Phase III

Training culminates with the Capstone Exercise, during which trainees assume control of the trauma resuscitation unit, observation area, and trauma operating room at Ryder Trauma Center for a set period of continuous operations. For this time frame, the FST members manage all patients who arrive at the trauma resuscitation unit through initial resuscitation and on to the observation unit and disposition. This process affords the FST team members the opportunity to test their work-rest cycles and train for a patient flow situation that exceeds the team’s capability, which may occur while they are deployed. Patient flow varies, as it does in any urban trauma setting, but during some of the busier rotations, teams have cared for more than 20 trauma patients during Capstone rotation. More than 20 may not sound like a large number of patients, but the team composition is such that at any given time, half of the 20-person team may be on the rest portion of their cycle, and team members have to be woken up in order to care for an influx of patients. This closely resembles a real mass casualty situation such as one that they could encounter while deployed. Ultimately, this is the final opportunity for the FST members to practice and implement all they have learned during the preceding 12 days of training and is most likely the last full-scale opportunity they will have to “train as they will fight” before they deploy.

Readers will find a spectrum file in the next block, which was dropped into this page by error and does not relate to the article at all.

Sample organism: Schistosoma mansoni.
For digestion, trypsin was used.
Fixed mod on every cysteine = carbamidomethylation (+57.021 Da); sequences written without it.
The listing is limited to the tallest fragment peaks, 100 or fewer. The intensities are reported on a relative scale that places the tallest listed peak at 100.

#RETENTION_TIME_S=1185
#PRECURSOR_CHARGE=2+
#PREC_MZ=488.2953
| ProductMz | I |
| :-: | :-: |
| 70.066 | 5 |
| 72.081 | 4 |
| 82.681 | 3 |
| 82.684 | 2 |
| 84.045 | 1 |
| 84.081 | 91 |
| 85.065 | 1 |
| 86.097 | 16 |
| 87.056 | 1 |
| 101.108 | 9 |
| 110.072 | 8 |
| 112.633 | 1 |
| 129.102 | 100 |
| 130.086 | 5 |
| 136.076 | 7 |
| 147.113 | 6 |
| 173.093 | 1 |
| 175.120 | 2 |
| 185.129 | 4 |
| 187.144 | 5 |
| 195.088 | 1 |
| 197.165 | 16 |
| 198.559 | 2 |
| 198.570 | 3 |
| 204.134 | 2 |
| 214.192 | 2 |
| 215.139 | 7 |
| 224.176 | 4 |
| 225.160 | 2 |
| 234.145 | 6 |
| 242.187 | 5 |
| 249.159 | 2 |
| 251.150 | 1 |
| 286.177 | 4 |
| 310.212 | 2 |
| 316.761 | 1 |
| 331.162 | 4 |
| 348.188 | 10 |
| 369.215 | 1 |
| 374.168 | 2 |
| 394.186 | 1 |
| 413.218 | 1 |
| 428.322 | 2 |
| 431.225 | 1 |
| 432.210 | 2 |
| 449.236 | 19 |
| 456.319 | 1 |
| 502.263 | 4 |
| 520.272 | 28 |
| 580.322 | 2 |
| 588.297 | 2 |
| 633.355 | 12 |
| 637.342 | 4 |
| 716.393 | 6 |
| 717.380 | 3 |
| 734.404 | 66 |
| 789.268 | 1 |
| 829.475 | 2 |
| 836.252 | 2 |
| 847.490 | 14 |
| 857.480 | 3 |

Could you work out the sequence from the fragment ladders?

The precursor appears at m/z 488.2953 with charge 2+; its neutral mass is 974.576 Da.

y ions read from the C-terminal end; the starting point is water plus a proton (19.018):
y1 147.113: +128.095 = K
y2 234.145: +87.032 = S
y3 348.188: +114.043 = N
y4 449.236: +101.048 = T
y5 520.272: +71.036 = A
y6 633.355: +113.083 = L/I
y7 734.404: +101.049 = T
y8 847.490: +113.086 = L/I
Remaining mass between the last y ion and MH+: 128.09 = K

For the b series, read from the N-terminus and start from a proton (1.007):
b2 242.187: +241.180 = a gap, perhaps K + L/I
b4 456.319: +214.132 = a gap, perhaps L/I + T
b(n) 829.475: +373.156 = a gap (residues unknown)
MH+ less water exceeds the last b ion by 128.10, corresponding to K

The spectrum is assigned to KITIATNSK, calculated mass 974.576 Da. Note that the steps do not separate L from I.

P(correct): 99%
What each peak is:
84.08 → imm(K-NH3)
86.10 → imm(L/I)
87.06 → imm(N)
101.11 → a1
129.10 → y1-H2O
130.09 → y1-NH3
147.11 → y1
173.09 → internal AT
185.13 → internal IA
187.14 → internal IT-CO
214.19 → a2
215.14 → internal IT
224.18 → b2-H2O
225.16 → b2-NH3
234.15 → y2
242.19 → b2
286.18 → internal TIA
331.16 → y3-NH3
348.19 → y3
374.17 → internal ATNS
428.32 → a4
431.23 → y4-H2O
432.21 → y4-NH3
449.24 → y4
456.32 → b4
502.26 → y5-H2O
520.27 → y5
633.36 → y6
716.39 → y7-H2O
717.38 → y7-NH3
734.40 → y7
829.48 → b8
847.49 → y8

Conclusion

As lessons learned have been brought back and integrated into training and the demands of the Army have required adaptation, the ATTC has remained flexible and responsive in order to meet the needs of the FST members rotating through this training. This civilian/military partnership has resulted in exceptional team-focused trauma training and a Center of Excellence within the Department of Defense. To date, more than 2000 soldiers have been trained at the ATTC—more than 112 FSTs have rotated through for training before deployment.

As the war in Afghanistan winds down and the uncertainty of peace descends upon the Armed Forces, it is unclear when and where the next conflict will arise. But what remains certain is the need to retain and train the lessons learned in the past decade, and to train medical personnel so that they are ready and capable for the next military medical mission.

Acknowledgments

The opinions or assertions contained in this presentation are the private views of the authors and are not to be construed as official or reflecting the view of the US Department of the Army, Navy, or Air Force or the US Department of Defense.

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Footnotes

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Financial Disclosures

None reported.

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To learn more about military critical care nursing, read “Tales From the Sea: Critical Care Nurses Serving Aboard the USNS Comfort and USNS Mercy” by Faulk and Hanly in Critical Care Nurse, August 2013;33:61–67. Available at www.ccnonline.org.